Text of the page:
Books about Central Asia, Page 5
Have you read any of the books listed here? Would you like to let others know what you thought of it? If so, please fill out a Book Review and I will add your comments. A next to a book indicates that it has been added in the last month.
Alphabetically by author, T-Z, none
The Lost Heart of Asia
by Colin Thubron, published January 2000
"A land of enormous proportions, countless secrets, and incredible history, Central Asia - the heart of the great Mongol empire of Tamerlane, site of the legendary Silk Route and scene of Stalin's cruelest deportations - is a remote and fascinating region. Since the collapse of the Soviet Union and the emergence of newly independent republics, Central Asia - containing the magical cities of Bukhara and Samarkand, and terrain as diverse as the Kazakh steppes, the Karakum desert, and the Pamir mountains - has been in a constant state of transition. The Lost Heart of Asia takes readers into the very heart of this little visited, yet increasingly important region, delivering a rare and moving portrayal of a world in the midst of change."
Shadow of the Silk Road
by Colin Thubron, published July 2007
"In his latest absorbing travel epic, Thubron follows the course - or at least the general drift - of the ancient network of trade routes that connected central China with the Mediterranean Coast, traversing along the way several former Soviet republics, war-torn Afghanistan, Iran and Turkey. The author travels third-class all the way, in crowded, stifling railroad cars and rattle-trap buses and cars, staying at crummy inns or farmers' houses, subject to shakedowns by border guards and constant harassment - even quarantine - by health officials hunting the SARS virus. Physically, these often monotonously arid, hilly regions of Central Asia tend to go by in a swirl of dun-colored landscapes studded with Buddha shrines in varying states of repair or ruin, but Thubron's poetic eye still teases out gorgeous subtleties in the panorama. Certain themes also color his offbeat encounters with locals - most of them want to get the hell out of Central Asia - but again he susses out the infinite variety of ordinary misery. The conduit by which an entire continent exchanged its commodities, cultures and peoples - Thubron finds traces of Roman legionaries and mummies of Celtic tribesmen in western China - the Silk Road becomes for him an evocative metaphor for the mingling of experiences and influences that is the essence of travel. Thubron's chosen route passes through China, Uzbekistan, Kyrgyzstan, Afghanistan, Iran and Turkey."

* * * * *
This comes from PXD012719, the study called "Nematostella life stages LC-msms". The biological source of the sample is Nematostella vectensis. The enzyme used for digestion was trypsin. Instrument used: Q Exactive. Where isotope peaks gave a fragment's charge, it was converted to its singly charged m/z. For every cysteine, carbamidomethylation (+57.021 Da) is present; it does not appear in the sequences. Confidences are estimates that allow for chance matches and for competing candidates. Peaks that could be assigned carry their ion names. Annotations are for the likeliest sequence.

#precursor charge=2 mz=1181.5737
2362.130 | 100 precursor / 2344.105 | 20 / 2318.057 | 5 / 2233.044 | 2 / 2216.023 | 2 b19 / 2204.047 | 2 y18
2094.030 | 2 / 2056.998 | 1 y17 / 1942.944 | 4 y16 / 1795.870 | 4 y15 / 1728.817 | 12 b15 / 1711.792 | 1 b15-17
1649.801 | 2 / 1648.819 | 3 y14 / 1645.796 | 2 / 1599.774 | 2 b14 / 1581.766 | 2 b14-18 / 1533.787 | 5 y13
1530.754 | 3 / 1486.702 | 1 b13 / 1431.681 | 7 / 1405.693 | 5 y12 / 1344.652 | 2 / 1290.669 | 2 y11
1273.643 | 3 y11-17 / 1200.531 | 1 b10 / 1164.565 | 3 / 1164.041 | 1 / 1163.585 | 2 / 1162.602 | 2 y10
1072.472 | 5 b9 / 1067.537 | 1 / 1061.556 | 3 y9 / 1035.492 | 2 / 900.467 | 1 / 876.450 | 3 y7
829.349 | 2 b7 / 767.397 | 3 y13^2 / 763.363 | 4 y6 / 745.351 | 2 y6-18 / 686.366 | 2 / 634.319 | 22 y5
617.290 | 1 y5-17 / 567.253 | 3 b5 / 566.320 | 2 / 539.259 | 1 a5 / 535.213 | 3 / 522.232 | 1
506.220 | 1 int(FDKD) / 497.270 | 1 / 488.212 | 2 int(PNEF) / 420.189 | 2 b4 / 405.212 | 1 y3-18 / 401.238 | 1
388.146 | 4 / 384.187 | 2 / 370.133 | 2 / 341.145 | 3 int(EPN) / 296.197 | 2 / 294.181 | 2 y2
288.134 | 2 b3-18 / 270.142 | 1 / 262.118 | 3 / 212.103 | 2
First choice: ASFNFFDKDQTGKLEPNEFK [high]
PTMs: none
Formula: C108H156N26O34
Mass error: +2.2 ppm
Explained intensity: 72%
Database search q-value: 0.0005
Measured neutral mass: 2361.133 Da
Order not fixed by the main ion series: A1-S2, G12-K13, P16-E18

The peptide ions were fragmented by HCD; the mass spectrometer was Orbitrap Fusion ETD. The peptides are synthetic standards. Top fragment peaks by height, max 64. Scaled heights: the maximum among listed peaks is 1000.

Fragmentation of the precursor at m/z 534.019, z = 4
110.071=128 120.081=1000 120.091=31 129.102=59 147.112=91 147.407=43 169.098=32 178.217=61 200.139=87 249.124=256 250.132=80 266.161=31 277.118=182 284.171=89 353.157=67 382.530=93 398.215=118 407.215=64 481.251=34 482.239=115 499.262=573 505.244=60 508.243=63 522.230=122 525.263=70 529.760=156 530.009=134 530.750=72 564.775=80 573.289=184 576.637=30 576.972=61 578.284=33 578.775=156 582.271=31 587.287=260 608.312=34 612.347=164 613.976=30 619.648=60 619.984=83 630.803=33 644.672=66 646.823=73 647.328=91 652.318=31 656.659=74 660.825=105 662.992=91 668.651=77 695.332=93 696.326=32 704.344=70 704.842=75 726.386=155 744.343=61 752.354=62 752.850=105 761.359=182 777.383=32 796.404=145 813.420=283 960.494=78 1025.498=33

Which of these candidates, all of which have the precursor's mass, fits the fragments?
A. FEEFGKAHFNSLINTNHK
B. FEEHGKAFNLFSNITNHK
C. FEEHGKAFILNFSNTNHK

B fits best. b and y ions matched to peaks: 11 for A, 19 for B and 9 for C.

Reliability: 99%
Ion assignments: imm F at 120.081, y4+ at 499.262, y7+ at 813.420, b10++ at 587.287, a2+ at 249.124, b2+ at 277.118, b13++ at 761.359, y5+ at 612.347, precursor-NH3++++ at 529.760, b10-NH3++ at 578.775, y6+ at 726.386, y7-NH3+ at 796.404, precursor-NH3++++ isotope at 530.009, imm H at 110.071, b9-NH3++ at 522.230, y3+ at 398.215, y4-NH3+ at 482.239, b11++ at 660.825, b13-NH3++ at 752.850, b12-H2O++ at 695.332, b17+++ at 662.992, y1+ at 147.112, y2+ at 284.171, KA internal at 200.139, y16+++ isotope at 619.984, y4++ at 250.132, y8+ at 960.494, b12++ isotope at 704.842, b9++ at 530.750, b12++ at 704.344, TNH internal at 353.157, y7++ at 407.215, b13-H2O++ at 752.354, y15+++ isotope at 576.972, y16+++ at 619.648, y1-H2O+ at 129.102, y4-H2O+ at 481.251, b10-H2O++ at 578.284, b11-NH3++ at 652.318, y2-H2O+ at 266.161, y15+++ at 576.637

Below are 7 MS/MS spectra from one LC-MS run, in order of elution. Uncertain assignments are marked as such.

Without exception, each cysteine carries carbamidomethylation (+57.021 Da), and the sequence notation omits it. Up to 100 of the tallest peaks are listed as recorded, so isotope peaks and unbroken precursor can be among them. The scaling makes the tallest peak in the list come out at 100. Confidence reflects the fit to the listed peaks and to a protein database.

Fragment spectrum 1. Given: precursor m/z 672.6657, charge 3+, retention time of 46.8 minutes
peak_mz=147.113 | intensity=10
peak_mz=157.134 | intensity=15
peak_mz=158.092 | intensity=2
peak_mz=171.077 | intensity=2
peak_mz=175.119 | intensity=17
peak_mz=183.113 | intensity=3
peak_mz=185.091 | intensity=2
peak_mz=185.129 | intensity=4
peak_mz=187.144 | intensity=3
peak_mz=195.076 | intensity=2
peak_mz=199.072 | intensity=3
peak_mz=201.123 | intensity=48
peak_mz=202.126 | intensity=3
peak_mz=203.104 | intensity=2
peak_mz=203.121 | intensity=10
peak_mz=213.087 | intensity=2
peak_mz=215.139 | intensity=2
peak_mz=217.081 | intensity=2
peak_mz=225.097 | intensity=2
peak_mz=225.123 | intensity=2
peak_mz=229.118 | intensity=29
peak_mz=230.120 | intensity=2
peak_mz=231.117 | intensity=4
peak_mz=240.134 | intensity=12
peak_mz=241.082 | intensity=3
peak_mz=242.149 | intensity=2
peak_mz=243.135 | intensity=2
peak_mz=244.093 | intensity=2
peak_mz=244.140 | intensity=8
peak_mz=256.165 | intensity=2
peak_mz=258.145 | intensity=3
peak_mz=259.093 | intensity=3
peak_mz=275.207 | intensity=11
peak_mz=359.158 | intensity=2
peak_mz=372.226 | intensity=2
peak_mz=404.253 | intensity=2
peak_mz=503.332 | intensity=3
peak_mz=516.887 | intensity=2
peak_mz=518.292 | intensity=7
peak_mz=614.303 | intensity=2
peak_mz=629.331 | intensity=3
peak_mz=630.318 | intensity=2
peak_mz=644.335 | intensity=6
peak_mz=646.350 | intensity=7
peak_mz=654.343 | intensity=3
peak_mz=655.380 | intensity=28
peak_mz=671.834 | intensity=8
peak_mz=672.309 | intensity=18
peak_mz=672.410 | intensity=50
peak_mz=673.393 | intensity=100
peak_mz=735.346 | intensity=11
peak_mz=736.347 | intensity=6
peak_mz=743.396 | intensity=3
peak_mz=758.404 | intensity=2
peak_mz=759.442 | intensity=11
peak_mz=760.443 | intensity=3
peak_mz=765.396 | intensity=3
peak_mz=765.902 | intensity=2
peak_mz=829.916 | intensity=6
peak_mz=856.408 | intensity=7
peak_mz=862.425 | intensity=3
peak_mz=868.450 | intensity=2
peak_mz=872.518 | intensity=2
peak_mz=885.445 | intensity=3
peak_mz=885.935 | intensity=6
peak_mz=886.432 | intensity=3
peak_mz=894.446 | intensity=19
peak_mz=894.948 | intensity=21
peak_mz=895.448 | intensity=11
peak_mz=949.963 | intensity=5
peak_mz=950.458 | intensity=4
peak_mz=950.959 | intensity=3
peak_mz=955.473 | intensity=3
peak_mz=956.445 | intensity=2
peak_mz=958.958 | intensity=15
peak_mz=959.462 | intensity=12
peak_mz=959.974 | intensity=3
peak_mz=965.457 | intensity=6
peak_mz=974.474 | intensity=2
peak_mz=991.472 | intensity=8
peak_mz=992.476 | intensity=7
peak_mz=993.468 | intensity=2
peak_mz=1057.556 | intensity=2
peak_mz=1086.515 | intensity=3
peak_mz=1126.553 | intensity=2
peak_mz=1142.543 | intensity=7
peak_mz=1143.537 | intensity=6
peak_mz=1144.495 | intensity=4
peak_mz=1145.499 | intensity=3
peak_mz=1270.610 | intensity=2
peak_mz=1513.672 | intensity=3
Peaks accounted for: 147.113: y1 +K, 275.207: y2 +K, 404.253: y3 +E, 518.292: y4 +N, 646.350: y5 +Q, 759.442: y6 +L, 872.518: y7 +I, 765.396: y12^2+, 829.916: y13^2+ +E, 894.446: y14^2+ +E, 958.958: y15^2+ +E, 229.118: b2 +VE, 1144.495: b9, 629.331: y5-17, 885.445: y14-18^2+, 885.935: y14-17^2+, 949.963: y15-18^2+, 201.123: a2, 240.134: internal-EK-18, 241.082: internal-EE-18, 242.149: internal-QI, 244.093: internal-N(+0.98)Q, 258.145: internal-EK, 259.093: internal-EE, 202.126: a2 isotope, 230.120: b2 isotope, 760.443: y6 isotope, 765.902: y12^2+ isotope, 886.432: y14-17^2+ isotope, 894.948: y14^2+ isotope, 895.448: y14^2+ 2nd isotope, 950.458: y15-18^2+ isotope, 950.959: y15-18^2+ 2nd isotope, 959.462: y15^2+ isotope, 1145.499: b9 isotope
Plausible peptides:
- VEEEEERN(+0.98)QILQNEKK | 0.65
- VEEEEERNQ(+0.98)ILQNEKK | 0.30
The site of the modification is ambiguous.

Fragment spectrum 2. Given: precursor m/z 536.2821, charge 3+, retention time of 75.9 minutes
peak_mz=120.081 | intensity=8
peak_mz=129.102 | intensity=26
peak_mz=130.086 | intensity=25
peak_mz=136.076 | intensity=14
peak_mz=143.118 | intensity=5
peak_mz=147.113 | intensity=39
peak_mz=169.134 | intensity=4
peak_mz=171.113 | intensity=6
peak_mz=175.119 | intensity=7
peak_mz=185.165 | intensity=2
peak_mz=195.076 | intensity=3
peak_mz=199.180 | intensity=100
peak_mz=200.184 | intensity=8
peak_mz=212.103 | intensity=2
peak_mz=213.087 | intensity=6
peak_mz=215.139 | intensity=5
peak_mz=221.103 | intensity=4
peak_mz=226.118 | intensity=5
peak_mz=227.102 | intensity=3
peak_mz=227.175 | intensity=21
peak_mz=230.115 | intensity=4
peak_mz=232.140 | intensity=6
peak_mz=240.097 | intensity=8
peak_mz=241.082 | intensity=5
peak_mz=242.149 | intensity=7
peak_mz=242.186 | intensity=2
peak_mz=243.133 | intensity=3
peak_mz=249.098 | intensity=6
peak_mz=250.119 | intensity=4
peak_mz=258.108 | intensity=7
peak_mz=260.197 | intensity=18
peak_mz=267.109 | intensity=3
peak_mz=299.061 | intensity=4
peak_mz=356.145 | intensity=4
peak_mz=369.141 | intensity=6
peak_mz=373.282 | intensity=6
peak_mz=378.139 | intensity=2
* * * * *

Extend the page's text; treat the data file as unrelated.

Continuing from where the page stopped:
Mounted Archers: The Beginning of Central Asian History
by Laszlo Torday, published January 1998
"Way back in the second century BC, on the remote north-western frontier of China, a tribe of mounted archers overran the land of another. Though a commonplace event in those days, this incident initiated a nomad migration which threw the whole of Central Asia into turmoil and led to the fall of a remarkable Greek kingdom in distant northern Afghanistan."
Russian Regional Recipes
by Susan Ward, published in 2003, ISBN 1931040249. It is divided up into Moscow/St. Petersburg, From Russia's Heartland, Westward from the Baltic (Estonia, Latvia, Lithuania), From Farmland and Breadbasket (Ukraine, Belorussia, Moldova), From Sunny Lands between the Seas (Georgia, Armenia, Azerbaijan) and The Steppes of Tartary (Central Asia and Kazakhstan). It has a brief description of each area, and pictures of some of the recipes. Best of all, ingredients are listed in metric and US measurements. I found mine at Half Price books; you can also find it by searching Barnes & Noble or Advanced Book Exchange. I still have a few copies left, so just e-mail me if you would like to buy one.